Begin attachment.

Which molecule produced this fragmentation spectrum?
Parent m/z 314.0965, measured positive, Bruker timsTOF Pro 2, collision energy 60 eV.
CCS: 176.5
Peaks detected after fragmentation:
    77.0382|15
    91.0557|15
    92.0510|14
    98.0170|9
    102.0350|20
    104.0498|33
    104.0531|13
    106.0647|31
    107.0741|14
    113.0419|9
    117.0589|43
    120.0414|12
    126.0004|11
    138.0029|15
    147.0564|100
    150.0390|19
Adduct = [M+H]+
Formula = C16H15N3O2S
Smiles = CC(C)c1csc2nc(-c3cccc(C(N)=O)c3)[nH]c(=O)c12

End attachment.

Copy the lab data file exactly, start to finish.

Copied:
Which molecule produced this fragmentation spectrum?
Parent m/z 314.0965, measured positive, Bruker timsTOF Pro 2, collision energy 60 eV.
CCS: 176.5
Peaks detected after fragmentation:
    77.0382|15
    91.0557|15
    92.0510|14
    98.0170|9
    102.0350|20
    104.0498|33
    104.0531|13
    106.0647|31
    107.0741|14
    113.0419|9
    117.0589|43
    120.0414|12
    126.0004|11
    138.0029|15
    147.0564|100
    150.0390|19
Adduct = [M+H]+
Formula = C16H15N3O2S
Smiles = CC(C)c1csc2nc(-c3cccc(C(N)=O)c3)[nH]c(=O)c12